Subscribe by email

Enter your email address:


Delivered by FeedBurner


Syndicate content Subscribe via RSS

Market Overview for Technology for Aging in Place

Related News Articles

08/16/2019

Lyft and Uber and others are contracting with third parties, bypassing the need for older riders to use apps or to have smartphones at all.

08/14/2019

Inside Senior Planet, the tech-savviest retirement community on earth.

08/06/2019

Following WSJ investigative story about inadequate background checks.

07/31/2019

What does that imply for access to health technology?

Monthly blog archive

Five Health and Aging Tech Posts from May 2019

What does it mean when offerings and consumers aren’t aligned?  For older consumers and their families, the technology market and senior housing industry are two cases in point.  Consider the slower-growing 8(8% occupied) senior housing industry – where in ten years, 81% of couples will not be able to afford the $60,000 average cost of assisted living (a number that does not reflect higher cost memory care). Or mull over the technology industry, which is releasing new versions of every category faster than you can Google them, filling voids like adding mouse for the iPad.  Why did it not have a mouse in the first place?  Oh, yes, and it is an accessibility feature.  Still no headphone jack on the phone.  Or creating a folding phone (without much testing) with a screen that breaks within days of announcement. Did anyone ask for a phone that folds?  So in that vein, here are five blog posts, mostly rants, from May, 2019:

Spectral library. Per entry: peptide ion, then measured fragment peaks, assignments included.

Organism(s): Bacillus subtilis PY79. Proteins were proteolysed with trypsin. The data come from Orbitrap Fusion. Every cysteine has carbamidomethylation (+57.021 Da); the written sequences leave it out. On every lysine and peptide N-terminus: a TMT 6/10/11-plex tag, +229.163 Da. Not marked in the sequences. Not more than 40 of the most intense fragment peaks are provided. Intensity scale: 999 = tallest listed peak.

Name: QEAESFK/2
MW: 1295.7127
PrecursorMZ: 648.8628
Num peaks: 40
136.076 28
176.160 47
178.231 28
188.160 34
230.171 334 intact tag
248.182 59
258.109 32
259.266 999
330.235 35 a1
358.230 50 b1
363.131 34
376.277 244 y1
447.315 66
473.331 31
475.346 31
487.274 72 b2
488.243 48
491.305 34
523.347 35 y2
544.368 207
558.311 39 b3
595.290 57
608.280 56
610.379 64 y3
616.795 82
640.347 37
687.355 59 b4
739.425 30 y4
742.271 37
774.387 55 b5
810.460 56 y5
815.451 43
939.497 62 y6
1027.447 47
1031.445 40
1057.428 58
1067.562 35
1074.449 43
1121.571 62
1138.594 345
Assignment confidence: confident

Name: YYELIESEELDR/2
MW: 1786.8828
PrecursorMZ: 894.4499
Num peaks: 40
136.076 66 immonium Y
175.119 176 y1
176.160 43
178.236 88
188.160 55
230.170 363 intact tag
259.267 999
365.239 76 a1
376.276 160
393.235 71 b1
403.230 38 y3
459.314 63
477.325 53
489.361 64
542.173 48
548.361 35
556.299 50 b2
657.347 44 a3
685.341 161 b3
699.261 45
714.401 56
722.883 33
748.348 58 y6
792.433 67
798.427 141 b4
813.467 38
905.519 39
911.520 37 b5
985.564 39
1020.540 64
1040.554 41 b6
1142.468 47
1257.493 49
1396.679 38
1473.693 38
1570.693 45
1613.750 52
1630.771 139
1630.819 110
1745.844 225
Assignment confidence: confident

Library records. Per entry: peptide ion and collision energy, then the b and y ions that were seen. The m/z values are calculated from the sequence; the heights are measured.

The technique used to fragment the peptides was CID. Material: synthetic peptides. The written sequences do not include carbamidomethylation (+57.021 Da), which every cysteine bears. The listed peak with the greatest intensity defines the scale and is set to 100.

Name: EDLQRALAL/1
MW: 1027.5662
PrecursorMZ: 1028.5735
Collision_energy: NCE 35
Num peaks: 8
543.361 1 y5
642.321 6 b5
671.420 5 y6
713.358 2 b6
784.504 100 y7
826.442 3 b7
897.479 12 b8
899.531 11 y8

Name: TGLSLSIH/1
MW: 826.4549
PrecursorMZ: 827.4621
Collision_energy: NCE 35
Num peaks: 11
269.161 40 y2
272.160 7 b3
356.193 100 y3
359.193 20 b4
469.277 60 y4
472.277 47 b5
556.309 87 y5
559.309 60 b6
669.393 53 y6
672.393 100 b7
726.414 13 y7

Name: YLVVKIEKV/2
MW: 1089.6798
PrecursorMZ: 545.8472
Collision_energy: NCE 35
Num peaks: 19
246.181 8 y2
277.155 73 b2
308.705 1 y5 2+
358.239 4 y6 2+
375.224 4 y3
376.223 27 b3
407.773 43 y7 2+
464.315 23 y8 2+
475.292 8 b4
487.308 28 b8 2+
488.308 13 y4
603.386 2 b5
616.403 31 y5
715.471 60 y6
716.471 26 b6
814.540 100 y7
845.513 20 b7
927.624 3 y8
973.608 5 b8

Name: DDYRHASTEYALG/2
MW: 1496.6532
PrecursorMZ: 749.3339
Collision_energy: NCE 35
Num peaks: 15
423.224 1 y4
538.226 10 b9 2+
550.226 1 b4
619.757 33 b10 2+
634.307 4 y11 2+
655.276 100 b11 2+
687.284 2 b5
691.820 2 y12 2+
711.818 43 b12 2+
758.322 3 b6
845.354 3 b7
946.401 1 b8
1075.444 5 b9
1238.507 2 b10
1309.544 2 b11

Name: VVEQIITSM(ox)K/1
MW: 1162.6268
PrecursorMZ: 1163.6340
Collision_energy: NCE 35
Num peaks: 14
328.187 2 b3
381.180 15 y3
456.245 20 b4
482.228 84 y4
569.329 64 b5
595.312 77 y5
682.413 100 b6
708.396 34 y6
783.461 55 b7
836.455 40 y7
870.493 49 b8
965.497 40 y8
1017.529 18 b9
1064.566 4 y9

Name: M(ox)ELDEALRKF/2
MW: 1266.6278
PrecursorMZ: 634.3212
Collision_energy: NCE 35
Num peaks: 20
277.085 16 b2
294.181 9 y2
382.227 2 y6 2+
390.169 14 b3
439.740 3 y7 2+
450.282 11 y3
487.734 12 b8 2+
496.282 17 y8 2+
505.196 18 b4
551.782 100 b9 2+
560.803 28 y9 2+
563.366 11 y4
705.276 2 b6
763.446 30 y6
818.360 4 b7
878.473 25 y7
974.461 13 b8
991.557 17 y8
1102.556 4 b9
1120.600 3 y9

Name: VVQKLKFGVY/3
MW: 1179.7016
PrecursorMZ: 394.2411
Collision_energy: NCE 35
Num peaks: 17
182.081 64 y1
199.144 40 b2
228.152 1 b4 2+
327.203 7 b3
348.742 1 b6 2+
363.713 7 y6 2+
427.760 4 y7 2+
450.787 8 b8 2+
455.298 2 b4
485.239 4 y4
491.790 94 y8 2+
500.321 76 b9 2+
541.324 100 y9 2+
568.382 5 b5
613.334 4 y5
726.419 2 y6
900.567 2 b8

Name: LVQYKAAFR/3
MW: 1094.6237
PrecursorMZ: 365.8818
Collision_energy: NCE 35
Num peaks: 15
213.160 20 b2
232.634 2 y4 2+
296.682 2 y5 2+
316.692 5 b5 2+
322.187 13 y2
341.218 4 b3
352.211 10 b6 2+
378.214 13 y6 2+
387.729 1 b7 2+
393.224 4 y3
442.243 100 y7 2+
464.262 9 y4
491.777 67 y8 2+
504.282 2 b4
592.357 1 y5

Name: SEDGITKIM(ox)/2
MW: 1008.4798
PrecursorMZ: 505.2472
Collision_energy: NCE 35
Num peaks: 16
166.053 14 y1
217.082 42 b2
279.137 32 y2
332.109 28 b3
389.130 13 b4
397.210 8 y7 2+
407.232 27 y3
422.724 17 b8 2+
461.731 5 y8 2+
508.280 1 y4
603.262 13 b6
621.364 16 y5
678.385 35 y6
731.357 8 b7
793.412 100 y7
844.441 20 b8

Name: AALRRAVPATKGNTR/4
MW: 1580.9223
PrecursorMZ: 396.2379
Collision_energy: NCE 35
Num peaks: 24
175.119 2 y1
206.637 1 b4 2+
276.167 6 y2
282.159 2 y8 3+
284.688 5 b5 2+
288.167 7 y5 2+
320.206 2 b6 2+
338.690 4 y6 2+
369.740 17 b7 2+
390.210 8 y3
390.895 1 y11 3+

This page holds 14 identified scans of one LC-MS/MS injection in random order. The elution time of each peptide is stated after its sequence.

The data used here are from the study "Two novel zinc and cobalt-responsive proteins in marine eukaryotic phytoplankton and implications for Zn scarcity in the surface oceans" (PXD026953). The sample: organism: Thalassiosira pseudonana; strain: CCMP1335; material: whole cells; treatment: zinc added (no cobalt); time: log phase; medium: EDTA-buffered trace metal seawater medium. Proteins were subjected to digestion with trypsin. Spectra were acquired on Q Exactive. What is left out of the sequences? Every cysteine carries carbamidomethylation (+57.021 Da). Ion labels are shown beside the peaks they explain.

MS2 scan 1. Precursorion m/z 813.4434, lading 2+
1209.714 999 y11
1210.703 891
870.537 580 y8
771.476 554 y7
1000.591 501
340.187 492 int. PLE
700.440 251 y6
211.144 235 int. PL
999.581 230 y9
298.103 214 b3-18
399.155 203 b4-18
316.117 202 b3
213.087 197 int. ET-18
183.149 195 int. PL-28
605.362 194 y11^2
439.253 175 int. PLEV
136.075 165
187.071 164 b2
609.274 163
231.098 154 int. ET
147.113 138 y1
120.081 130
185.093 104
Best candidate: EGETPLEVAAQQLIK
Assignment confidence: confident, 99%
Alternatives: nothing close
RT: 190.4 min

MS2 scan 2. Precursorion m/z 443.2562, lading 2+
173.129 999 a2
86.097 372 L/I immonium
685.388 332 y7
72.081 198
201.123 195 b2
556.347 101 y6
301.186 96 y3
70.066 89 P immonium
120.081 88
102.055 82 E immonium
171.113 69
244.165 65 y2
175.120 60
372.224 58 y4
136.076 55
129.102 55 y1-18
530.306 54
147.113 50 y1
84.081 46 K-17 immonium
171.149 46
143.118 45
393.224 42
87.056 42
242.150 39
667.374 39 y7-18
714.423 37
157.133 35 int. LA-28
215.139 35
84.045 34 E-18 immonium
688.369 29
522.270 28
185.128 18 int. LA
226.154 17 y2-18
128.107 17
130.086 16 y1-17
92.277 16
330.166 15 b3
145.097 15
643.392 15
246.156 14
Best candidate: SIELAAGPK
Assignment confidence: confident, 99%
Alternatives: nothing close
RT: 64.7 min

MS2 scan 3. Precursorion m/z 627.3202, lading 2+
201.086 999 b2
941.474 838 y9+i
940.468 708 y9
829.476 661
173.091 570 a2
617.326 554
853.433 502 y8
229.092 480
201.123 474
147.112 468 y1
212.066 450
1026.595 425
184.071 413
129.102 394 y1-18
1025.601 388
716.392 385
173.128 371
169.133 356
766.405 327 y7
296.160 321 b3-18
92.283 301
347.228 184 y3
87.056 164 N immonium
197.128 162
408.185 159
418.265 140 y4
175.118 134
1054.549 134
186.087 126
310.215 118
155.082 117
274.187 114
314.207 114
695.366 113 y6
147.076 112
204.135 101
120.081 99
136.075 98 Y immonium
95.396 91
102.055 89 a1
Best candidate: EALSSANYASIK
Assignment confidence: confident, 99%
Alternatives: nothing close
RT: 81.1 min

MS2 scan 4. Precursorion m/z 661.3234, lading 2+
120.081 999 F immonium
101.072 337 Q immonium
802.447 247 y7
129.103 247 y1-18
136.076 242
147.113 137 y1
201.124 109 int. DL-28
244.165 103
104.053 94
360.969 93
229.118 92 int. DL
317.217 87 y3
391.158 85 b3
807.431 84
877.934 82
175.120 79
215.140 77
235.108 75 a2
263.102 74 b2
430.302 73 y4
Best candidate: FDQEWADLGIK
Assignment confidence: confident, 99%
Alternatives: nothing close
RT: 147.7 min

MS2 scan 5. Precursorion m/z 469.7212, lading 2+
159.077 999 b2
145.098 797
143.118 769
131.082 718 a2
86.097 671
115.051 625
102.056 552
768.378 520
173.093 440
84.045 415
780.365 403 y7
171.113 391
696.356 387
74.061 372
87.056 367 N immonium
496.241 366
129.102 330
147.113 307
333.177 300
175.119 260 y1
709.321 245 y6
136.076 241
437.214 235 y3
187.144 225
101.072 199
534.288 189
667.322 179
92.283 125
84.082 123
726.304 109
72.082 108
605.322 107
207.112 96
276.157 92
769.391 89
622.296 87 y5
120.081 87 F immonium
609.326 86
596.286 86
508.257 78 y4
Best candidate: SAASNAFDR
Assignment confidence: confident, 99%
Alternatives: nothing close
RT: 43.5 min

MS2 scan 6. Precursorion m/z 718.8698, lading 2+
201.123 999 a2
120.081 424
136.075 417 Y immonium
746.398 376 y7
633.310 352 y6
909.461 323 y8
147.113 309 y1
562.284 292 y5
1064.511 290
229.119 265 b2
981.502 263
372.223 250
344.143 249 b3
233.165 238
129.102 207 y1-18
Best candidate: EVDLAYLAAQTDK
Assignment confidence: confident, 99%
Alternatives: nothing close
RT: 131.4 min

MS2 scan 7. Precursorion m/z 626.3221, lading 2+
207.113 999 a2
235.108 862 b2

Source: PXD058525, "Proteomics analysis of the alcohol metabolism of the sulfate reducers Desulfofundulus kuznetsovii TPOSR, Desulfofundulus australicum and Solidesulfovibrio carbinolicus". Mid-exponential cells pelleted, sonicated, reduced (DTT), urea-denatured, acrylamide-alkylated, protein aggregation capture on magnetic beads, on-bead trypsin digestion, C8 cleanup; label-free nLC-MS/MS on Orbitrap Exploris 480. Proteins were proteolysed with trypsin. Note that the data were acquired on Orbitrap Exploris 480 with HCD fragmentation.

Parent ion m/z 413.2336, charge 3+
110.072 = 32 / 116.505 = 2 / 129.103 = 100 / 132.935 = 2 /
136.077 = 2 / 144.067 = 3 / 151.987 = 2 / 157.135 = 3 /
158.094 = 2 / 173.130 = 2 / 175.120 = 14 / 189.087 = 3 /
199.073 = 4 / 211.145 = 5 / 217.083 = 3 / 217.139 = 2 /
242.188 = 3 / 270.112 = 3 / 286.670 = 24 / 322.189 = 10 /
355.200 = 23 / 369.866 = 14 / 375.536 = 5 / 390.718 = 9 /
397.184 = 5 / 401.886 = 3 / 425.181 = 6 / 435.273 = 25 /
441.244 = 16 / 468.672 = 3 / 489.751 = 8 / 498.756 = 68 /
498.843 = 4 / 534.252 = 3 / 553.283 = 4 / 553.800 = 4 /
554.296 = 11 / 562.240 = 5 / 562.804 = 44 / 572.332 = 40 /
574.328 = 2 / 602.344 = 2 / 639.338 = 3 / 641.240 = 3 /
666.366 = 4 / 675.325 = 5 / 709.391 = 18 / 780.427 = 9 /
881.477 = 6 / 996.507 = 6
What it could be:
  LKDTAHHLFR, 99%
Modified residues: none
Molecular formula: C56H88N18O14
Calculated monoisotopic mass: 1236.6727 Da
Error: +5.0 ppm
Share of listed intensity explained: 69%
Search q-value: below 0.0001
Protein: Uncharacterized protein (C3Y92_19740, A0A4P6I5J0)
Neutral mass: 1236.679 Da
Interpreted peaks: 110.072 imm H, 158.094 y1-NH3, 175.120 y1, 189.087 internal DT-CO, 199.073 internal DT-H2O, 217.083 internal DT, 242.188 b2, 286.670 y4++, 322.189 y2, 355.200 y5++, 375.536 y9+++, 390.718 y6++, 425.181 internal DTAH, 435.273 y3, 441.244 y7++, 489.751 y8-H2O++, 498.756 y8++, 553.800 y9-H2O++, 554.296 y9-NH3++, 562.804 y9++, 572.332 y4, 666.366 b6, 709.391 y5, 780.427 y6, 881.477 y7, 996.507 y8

Linkage – A rare survey of technology ownership among the oldest

When there’s nothing else to buy. Funny about technology ownership among the oldest – generally there is no way to know whether they own any or if would they buy it. Neither Pew (in 2018) nor AARP (2019 technology ownership) broke out upper age ranges. So Link·age Connect is an outlier that asks ownership questions and documents age breakdowns of responders, half of whom were age 75+. This 2019 Technology Survey of Older Adults Age 55-100, conducted online, notes that 80% of respondents (45% of whom live in senior-oriented communities/housing) have smartphones. At this point, if the mobile phone breaks, what’s the store rep going to promote, and it doesn’t matter which store? While they carry flip/feature phones, an iPhone or an Android phone can be used just like a flip phone. More than 50% of respondents have smart TVs (yes, that’s nearly all you can buy these days).

Technology non-adoption of the oldest – it’s a bug, not a feature

Not adopting tech -- it's not okay. Lacking access to smartphones, Internet, in-home broadband/WiFi cuts oldest out of access to modern telehealth, communication and engagement, in-home sensors, outside-home GPS, fall detection, and device integration with smartphones. The issue of non-adoption, particularly as more health services move online, will become increasingly vexing for service providers of all types. Surveying of the oldest has fallen out of favor, though Link-ageConnect persists, thankfully -- see their 2019 report. But over the years much has been opined about the reasons – so here is some more opining. Rant on.

Technology, Bad Design and the Kitchen Pliers

You have a pliers in your kitchen. Rant on. If you were lucky enough to read Don Norman’s rant in Fast Company, you must agree with his view of design and its mismatch with the needs of the elderly. You would agree with Don that today’s designs fail all people, not just the elderly.  Because you too have a pliers or wrench in your kitchen to twist tops off bottles and jars. You puzzle at how best to position a knife to release the suction on jars. You have a slippery front door handle that a person with hand arthritis could never open. You have a not-so-universal TV remote with 45 buttons on it, the smallest of which is ‘Mute’.  If you have another box, it has a remote, and perhaps another for stereo equipment and an stylishly confusing one for Apple TV. And that’s just one room. You frequently want to print from a device to a network printer, which requires a network, which requires a router, which needs an upgrade. Let’s not go there.

Five Virtual Reality technology offerings for older adults in 2019